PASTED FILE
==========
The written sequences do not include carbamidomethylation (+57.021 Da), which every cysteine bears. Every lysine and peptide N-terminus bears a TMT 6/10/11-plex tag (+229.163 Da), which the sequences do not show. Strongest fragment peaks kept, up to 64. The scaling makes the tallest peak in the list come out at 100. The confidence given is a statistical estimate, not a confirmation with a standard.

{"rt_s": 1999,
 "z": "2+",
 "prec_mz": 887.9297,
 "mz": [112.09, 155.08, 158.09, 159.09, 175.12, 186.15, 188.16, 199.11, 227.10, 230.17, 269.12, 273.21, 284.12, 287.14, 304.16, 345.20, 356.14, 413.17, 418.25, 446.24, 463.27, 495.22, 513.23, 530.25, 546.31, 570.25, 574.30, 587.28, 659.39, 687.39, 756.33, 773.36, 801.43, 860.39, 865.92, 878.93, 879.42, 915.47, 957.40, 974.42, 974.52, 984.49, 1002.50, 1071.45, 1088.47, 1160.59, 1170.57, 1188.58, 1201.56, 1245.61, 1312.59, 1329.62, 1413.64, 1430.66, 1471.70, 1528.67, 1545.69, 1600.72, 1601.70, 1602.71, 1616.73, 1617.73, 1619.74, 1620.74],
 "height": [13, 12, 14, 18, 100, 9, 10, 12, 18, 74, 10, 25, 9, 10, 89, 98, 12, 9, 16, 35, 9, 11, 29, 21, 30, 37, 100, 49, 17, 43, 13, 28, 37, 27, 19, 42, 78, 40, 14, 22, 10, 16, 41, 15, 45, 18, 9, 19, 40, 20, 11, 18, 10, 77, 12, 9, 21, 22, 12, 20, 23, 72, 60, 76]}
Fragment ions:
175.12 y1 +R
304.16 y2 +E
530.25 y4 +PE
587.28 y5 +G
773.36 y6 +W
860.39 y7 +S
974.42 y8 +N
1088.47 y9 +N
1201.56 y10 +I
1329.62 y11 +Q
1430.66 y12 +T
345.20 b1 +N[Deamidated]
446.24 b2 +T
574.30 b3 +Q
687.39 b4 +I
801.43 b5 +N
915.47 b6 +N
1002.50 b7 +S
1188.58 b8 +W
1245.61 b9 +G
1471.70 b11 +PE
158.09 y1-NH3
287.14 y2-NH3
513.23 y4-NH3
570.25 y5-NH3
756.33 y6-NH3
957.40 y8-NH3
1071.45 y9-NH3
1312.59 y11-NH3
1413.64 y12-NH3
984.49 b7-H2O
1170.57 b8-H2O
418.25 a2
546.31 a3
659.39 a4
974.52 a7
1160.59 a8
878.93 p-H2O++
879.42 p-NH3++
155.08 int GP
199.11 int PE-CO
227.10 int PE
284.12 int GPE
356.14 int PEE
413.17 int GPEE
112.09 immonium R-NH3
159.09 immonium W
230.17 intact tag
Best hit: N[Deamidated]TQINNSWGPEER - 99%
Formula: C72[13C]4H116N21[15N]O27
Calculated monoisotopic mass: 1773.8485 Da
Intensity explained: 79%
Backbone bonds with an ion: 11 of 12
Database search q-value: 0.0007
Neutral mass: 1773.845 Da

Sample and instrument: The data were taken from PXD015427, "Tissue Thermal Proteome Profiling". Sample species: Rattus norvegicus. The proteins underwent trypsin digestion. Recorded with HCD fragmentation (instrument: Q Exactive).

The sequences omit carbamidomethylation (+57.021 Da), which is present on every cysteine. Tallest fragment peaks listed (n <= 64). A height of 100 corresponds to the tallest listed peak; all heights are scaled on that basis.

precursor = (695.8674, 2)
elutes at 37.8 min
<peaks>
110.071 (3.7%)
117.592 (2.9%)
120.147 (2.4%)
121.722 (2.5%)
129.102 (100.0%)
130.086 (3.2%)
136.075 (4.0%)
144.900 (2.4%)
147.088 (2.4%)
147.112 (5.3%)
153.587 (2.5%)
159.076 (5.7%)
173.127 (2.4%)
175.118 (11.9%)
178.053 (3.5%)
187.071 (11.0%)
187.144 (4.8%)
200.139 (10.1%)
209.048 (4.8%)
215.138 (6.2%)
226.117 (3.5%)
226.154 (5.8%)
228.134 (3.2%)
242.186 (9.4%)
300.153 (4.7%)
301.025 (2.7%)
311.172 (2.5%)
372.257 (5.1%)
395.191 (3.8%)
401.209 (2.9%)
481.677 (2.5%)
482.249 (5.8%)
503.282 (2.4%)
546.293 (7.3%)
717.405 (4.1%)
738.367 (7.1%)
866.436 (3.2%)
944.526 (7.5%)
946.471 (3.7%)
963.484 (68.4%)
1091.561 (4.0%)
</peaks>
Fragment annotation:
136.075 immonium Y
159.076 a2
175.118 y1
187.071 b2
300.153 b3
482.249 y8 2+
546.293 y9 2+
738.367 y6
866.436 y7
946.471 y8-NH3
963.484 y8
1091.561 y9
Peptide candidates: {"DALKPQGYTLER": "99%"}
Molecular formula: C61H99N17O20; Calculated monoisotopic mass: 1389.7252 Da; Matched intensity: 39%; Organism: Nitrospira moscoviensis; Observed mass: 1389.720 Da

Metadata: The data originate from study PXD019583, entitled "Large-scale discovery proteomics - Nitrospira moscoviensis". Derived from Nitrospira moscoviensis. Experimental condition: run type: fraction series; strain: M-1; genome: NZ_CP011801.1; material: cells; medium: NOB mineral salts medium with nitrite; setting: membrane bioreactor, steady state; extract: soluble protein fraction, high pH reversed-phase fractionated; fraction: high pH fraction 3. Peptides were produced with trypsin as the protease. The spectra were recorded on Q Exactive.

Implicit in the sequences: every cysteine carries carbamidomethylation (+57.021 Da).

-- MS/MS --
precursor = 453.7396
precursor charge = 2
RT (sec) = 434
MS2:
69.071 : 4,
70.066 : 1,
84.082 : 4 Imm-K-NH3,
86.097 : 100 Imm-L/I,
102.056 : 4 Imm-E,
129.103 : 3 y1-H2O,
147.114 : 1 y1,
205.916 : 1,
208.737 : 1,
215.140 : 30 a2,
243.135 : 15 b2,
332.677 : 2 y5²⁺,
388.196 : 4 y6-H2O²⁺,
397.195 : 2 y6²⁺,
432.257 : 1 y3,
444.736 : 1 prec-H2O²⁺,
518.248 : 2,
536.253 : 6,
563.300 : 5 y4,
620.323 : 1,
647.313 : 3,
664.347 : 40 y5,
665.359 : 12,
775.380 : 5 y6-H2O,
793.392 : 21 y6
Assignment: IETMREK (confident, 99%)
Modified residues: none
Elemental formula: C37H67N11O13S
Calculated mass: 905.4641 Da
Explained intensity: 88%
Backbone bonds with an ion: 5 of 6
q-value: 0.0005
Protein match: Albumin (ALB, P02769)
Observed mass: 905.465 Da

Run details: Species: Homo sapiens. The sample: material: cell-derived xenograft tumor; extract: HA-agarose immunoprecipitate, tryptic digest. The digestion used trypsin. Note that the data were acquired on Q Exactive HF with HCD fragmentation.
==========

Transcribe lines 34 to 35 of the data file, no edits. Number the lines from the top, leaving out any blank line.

957.40 y8-NH3
1071.45 y9-NH3